Disaster in Japan

I’ve had lots of non-science friends ask me clarifying questions about what they have been hearing and seeing through the media – too bad for them I wasn’t an earth science teacher! I thought I would share some blog posts that have been helpful for me in trying to understand the what, why, and repercussions of the earthquake as well as a couple of posts from the New York Times that include lessons and activities.

You can also do a search in the Middle School Portal 2 Digital Library – you’ll get back resources that right on track for middle school science students.

Please share additional information and resources that have been helpful to you and your students in the comment section.

Resources

Japan Struggles to Control Quake-Damaged Nuke Plant – from Wired Science

Fukushima Nuclear Reactor Explained – video from CNN

Japan Quake May Have Shortened Earth Days, Moved Axis – from NASA

Recent Earthquake Teachable Moments: Animations from IRIS – includes video

The Japan Earthquake and Tsunami – from NSTA – includes lessons and activities

Teaching Ideas: The Earthquake and Tsunami in Japan – from New York Times Learning Network

20 Ways to Teach About the Disaster Across the Curriculum – from New York Times Learning Network

Building Quake-Resistant Structures in the Classroom -  from Middle School Portal 2 blog

Seafloor Spreading

Seafloor spreading can be a difficult concept for middle school students to grasp. These resources should help make the concept comprehensible through the use of images and animations and by acknowledging the concept’s larger context of plate tectonics.

Harry Hess: One of the Discoverers of Seafloor Spreading
This detailed biography shows how Hess’s skills enabled him to contribute to the scientific knowledge base of seafloor spreading and how his observations, models and predictions support the theory of plate tectonics.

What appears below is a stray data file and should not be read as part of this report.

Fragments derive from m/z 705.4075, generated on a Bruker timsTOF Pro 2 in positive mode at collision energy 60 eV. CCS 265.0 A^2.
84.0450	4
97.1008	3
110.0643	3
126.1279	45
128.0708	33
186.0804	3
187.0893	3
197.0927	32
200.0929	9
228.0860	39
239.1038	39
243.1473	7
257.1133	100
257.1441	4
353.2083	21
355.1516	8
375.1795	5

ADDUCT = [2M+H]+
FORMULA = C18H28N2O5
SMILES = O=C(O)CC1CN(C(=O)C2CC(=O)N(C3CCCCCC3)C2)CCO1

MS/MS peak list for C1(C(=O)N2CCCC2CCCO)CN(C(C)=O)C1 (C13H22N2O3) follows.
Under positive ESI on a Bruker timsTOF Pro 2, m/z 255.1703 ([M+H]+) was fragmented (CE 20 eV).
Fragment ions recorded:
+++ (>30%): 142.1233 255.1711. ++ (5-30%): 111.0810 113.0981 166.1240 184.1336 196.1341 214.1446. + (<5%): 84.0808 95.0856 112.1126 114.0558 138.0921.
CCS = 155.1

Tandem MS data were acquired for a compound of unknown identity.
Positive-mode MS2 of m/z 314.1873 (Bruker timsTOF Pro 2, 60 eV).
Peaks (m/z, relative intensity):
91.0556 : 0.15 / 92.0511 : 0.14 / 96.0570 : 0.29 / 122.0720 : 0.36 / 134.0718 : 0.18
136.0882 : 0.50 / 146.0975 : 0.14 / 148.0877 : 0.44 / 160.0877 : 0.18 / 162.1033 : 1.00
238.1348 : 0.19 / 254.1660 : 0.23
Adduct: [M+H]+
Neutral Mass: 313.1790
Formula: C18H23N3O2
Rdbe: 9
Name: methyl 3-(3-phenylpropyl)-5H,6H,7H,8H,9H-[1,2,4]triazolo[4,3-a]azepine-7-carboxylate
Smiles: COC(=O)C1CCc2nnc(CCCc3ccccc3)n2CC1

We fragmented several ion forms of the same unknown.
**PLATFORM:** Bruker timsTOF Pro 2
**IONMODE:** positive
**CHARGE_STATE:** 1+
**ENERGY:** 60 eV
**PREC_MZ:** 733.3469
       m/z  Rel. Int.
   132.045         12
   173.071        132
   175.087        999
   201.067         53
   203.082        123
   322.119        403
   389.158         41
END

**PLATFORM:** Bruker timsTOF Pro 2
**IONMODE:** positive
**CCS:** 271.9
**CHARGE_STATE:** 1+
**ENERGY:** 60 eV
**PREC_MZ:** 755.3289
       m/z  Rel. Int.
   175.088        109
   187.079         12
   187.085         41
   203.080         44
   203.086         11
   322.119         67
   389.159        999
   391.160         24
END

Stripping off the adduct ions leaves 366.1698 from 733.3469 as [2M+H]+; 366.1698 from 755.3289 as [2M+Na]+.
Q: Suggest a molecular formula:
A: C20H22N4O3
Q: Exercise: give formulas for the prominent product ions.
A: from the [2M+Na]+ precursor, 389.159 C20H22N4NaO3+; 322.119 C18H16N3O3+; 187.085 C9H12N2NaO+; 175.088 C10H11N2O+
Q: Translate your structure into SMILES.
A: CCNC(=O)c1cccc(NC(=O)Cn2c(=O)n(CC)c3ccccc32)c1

The Distance Between Us and Them: Seafloor Spreading in the Atlantic Ocean
In this activity, students gain an understanding of how geologists determine rates of seafloor spreading. Using a strip map of the North Atlantic seafloor, students measure distances and note the ages of the strips of basalt. They also gain experience in applying mathematical concepts such as calculation and use of velocities and conversion from one set of units to another.

Seafloor Spreading
This page, part of the NeMO project, provides a concise explanation and a graphic representation of seafloor spreading and its relationship to divergent tectonic plates. Related links at the bottom of page include a link to mid-ocean trenches.

This Dynamic Earth: The Story of Plate Tectonics
This free, online booklet, containing photos and graphic illustrations, puts the idea of seafloor spreading in the larger context of plate tectonics.

Interactive Animation of Seafloor Spreading and Magnetic Field Reversals
Earth’s magnetic field reverses itself from time to time; North becomes South and South becomes North. Rocks on the seafloor on either side of a mid-ocean spreading ridge preserve a record of the Earth’s magnetic field over time. This page also shows how distance from the ridge is related to age or time.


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We want and need your ideas, suggestions, and observations. What would you like to know more about? What questions have your students asked? We invite you to share with us and other readers by posting your comments. Please check back often for our newest posts or download the RSS feed for this blog. Let us know what you think and tell us how we can serve you better. We appreciate your feedback on all of our Middle School Portal 2 publications. You can also email us at msp@msteacher.org. Post updated 11/08/2011.